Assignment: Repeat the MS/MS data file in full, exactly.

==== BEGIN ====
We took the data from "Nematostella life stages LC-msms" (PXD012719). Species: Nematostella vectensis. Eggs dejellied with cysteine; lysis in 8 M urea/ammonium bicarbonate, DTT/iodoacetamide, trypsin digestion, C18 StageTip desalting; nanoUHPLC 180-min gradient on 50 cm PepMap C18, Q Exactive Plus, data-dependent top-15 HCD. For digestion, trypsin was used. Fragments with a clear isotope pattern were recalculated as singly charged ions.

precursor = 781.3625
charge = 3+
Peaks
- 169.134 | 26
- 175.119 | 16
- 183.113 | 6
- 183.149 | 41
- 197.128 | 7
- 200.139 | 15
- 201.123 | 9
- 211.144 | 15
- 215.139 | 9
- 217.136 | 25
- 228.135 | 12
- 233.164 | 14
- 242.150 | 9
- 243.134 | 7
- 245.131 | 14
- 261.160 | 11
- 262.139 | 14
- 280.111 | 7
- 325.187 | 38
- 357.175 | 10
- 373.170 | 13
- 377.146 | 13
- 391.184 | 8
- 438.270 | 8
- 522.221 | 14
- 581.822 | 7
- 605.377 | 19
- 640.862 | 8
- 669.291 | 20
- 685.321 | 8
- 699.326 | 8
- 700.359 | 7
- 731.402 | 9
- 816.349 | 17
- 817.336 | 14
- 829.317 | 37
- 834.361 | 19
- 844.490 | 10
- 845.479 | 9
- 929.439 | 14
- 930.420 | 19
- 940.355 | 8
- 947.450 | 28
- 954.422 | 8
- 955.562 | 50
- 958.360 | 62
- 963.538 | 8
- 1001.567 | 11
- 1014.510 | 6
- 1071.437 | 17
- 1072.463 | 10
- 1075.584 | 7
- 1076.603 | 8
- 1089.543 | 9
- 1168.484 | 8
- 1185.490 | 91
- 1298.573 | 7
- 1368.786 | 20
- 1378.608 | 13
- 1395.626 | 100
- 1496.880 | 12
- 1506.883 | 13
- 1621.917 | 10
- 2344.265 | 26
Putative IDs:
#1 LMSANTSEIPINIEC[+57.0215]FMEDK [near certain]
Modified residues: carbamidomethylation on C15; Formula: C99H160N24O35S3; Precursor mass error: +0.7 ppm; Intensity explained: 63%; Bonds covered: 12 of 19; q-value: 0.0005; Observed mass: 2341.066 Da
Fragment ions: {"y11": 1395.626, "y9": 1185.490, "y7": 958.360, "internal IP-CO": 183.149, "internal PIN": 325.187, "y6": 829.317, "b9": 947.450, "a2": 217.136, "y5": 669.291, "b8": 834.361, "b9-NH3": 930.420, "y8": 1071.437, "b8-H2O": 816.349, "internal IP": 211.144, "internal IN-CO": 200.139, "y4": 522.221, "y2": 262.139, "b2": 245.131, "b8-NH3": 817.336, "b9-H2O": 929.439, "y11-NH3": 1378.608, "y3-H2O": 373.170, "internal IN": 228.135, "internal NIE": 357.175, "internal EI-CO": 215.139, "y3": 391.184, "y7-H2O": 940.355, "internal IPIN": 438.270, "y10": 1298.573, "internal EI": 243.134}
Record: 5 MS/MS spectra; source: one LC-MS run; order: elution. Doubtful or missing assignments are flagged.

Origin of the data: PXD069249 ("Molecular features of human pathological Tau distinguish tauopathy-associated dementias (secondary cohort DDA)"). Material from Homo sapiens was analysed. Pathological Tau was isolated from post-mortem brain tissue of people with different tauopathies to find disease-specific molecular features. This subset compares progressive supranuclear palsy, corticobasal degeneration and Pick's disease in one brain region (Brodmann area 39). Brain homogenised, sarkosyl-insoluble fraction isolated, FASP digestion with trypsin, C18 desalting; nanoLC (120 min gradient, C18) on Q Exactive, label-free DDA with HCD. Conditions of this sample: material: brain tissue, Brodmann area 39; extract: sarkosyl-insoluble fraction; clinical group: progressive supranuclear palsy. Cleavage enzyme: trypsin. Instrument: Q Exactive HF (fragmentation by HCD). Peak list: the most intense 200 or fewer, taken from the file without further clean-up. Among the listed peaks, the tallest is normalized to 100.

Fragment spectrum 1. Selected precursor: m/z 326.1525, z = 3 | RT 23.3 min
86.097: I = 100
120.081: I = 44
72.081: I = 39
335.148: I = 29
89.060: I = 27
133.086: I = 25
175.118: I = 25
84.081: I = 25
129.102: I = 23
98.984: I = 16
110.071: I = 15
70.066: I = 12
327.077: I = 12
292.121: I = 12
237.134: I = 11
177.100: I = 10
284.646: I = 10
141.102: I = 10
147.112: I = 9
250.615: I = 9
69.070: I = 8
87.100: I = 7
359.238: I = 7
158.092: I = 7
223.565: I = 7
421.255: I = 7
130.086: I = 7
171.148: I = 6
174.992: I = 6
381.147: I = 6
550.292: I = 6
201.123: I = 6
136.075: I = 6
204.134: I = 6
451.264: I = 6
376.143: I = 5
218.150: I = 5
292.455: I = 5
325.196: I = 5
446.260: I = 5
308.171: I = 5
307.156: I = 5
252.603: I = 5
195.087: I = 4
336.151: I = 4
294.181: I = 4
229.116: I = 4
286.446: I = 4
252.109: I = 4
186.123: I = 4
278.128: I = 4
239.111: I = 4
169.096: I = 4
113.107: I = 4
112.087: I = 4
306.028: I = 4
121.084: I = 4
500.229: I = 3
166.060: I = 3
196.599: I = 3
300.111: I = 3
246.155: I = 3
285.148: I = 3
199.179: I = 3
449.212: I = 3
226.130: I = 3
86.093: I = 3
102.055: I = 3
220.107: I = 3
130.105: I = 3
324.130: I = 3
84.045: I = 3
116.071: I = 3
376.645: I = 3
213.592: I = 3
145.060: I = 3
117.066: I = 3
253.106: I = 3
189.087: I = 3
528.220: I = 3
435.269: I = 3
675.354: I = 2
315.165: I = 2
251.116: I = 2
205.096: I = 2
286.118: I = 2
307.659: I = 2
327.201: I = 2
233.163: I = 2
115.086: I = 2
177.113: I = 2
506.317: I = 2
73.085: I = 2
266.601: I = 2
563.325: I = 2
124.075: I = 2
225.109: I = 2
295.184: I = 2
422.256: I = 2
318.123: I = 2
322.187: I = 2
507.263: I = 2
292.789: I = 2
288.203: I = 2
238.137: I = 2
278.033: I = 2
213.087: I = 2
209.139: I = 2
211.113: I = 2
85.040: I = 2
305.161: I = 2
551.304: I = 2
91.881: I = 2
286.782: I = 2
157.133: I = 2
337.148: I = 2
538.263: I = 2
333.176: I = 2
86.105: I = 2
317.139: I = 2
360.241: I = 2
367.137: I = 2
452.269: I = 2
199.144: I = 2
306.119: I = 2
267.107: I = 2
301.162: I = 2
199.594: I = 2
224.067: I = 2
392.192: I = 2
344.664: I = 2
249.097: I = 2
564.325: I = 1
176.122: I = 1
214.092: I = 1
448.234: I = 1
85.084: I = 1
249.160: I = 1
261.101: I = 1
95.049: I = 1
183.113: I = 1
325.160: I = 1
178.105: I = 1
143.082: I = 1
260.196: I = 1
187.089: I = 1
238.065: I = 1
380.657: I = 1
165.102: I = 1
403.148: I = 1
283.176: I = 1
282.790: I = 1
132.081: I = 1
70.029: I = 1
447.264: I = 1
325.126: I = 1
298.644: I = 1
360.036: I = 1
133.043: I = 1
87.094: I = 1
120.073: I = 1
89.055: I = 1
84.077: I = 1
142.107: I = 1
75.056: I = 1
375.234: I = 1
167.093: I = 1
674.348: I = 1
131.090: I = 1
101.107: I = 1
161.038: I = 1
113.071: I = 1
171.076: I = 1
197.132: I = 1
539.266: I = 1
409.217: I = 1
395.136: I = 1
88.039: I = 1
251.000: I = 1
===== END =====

We took the data from "Nematostella life stages LC-msms" (PXD012719). Species: Nematostella vectensis. Eggs dejellied with cysteine; lysis in 8 M urea/ammonium bicarbonate, DTT/iodoacetamide, trypsin digestion, C18 StageTip desalting; nanoUHPLC 180-min gradient on 50 cm PepMap C18, Q Exactive Plus, data-dependent top-15 HCD. For digestion, trypsin was used. Fragments with a clear isotope pattern were recalculated as singly charged ions.

precursor = 781.3625
charge = 3+
Peaks
- 169.134 | 26
- 175.119 | 16
- 183.113 | 6
- 183.149 | 41
- 197.128 | 7
- 200.139 | 15
- 201.123 | 9
- 211.144 | 15
- 215.139 | 9
- 217.136 | 25
- 228.135 | 12
- 233.164 | 14
- 242.150 | 9
- 243.134 | 7
- 245.131 | 14
- 261.160 | 11
- 262.139 | 14
- 280.111 | 7
- 325.187 | 38
- 357.175 | 10
- 373.170 | 13
- 377.146 | 13
- 391.184 | 8
- 438.270 | 8
- 522.221 | 14
- 581.822 | 7
- 605.377 | 19
- 640.862 | 8
- 669.291 | 20
- 685.321 | 8
- 699.326 | 8
- 700.359 | 7
- 731.402 | 9
- 816.349 | 17
- 817.336 | 14
- 829.317 | 37
- 834.361 | 19
- 844.490 | 10
- 845.479 | 9
- 929.439 | 14
- 930.420 | 19
- 940.355 | 8
- 947.450 | 28
- 954.422 | 8
- 955.562 | 50
- 958.360 | 62
- 963.538 | 8
- 1001.567 | 11
- 1014.510 | 6
- 1071.437 | 17
- 1072.463 | 10
- 1075.584 | 7
- 1076.603 | 8
- 1089.543 | 9
- 1168.484 | 8
- 1185.490 | 91
- 1298.573 | 7
- 1368.786 | 20
- 1378.608 | 13
- 1395.626 | 100
- 1496.880 | 12
- 1506.883 | 13
- 1621.917 | 10
- 2344.265 | 26
Putative IDs:
#1 LMSANTSEIPINIEC[+57.0215]FMEDK [near certain]
Modified residues: carbamidomethylation on C15; Formula: C99H160N24O35S3; Precursor mass error: +0.7 ppm; Intensity explained: 63%; Bonds covered: 12 of 19; q-value: 0.0005; Observed mass: 2341.066 Da
Fragment ions: {"y11": 1395.626, "y9": 1185.490, "y7": 958.360, "internal IP-CO": 183.149, "internal PIN": 325.187, "y6": 829.317, "b9": 947.450, "a2": 217.136, "y5": 669.291, "b8": 834.361, "b9-NH3": 930.420, "y8": 1071.437, "b8-H2O": 816.349, "internal IP": 211.144, "internal IN-CO": 200.139, "y4": 522.221, "y2": 262.139, "b2": 245.131, "b8-NH3": 817.336, "b9-H2O": 929.439, "y11-NH3": 1378.608, "y3-H2O": 373.170, "internal IN": 228.135, "internal NIE": 357.175, "internal EI-CO": 215.139, "y3": 391.184, "y7-H2O": 940.355, "internal IPIN": 438.270, "y10": 1298.573, "internal EI": 243.134}
Record: 5 MS/MS spectra; source: one LC-MS run; order: elution. Doubtful or missing assignments are flagged.

Origin of the data: PXD069249 ("Molecular features of human pathological Tau distinguish tauopathy-associated dementias (secondary cohort DDA)"). Material from Homo sapiens was analysed. Pathological Tau was isolated from post-mortem brain tissue of people with different tauopathies to find disease-specific molecular features. This subset compares progressive supranuclear palsy, corticobasal degeneration and Pick's disease in one brain region (Brodmann area 39). Brain homogenised, sarkosyl-insoluble fraction isolated, FASP digestion with trypsin, C18 desalting; nanoLC (120 min gradient, C18) on Q Exactive, label-free DDA with HCD. Conditions of this sample: material: brain tissue, Brodmann area 39; extract: sarkosyl-insoluble fraction; clinical group: progressive supranuclear palsy. Cleavage enzyme: trypsin. Instrument: Q Exactive HF (fragmentation by HCD). Peak list: the most intense 200 or fewer, taken from the file without further clean-up. Among the listed peaks, the tallest is normalized to 100.

Fragment spectrum 1. Selected precursor: m/z 326.1525, z = 3 | RT 23.3 min
86.097: I = 100
120.081: I = 44
72.081: I = 39
335.148: I = 29
89.060: I = 27
133.086: I = 25
175.118: I = 25
84.081: I = 25
129.102: I = 23
98.984: I = 16
110.071: I = 15
70.066: I = 12
327.077: I = 12
292.121: I = 12
237.134: I = 11
177.100: I = 10
284.646: I = 10
141.102: I = 10
147.112: I = 9
250.615: I = 9
69.070: I = 8
87.100: I = 7
359.238: I = 7
158.092: I = 7
223.565: I = 7
421.255: I = 7
130.086: I = 7
171.148: I = 6
174.992: I = 6
381.147: I = 6
550.292: I = 6
201.123: I = 6
136.075: I = 6
204.134: I = 6
451.264: I = 6
376.143: I = 5
218.150: I = 5
292.455: I = 5
325.196: I = 5
446.260: I = 5
308.171: I = 5
307.156: I = 5
252.603: I = 5
195.087: I = 4
336.151: I = 4
294.181: I = 4
229.116: I = 4
286.446: I = 4
252.109: I = 4
186.123: I = 4
278.128: I = 4
239.111: I = 4
169.096: I = 4
113.107: I = 4
112.087: I = 4
306.028: I = 4
121.084: I = 4
500.229: I = 3
166.060: I = 3
196.599: I = 3
300.111: I = 3
246.155: I = 3
285.148: I = 3
199.179: I = 3
449.212: I = 3
226.130: I = 3
86.093: I = 3
102.055: I = 3
220.107: I = 3
130.105: I = 3
324.130: I = 3
84.045: I = 3
116.071: I = 3
376.645: I = 3
213.592: I = 3
145.060: I = 3
117.066: I = 3
253.106: I = 3
189.087: I = 3
528.220: I = 3
435.269: I = 3
675.354: I = 2
315.165: I = 2
251.116: I = 2
205.096: I = 2
286.118: I = 2
307.659: I = 2
327.201: I = 2
233.163: I = 2
115.086: I = 2
177.113: I = 2
506.317: I = 2
73.085: I = 2
266.601: I = 2
563.325: I = 2
124.075: I = 2
225.109: I = 2
295.184: I = 2
422.256: I = 2
318.123: I = 2
322.187: I = 2
507.263: I = 2
292.789: I = 2
288.203: I = 2
238.137: I = 2
278.033: I = 2
213.087: I = 2
209.139: I = 2
211.113: I = 2
85.040: I = 2
305.161: I = 2
551.304: I = 2
91.881: I = 2
286.782: I = 2
157.133: I = 2
337.148: I = 2
538.263: I = 2
333.176: I = 2
86.105: I = 2
317.139: I = 2
360.241: I = 2
367.137: I = 2
452.269: I = 2
199.144: I = 2
306.119: I = 2
267.107: I = 2
301.162: I = 2
199.594: I = 2
224.067: I = 2
392.192: I = 2
344.664: I = 2
249.097: I = 2
564.325: I = 1
176.122: I = 1
214.092: I = 1
448.234: I = 1
85.084: I = 1
249.160: I = 1
261.101: I = 1
95.049: I = 1
183.113: I = 1
325.160: I = 1
178.105: I = 1
143.082: I = 1
260.196: I = 1
187.089: I = 1
238.065: I = 1
380.657: I = 1
165.102: I = 1
403.148: I = 1
283.176: I = 1
282.790: I = 1
132.081: I = 1
70.029: I = 1
447.264: I = 1
325.126: I = 1
298.644: I = 1
360.036: I = 1
133.043: I = 1
87.094: I = 1
120.073: I = 1
89.055: I = 1
84.077: I = 1
142.107: I = 1
75.056: I = 1
375.234: I = 1
167.093: I = 1
674.348: I = 1
131.090: I = 1
101.107: I = 1
161.038: I = 1
113.071: I = 1
171.076: I = 1
197.132: I = 1
539.266: I = 1
409.217: I = 1
395.136: I = 1
88.039: I = 1
251.000: I = 1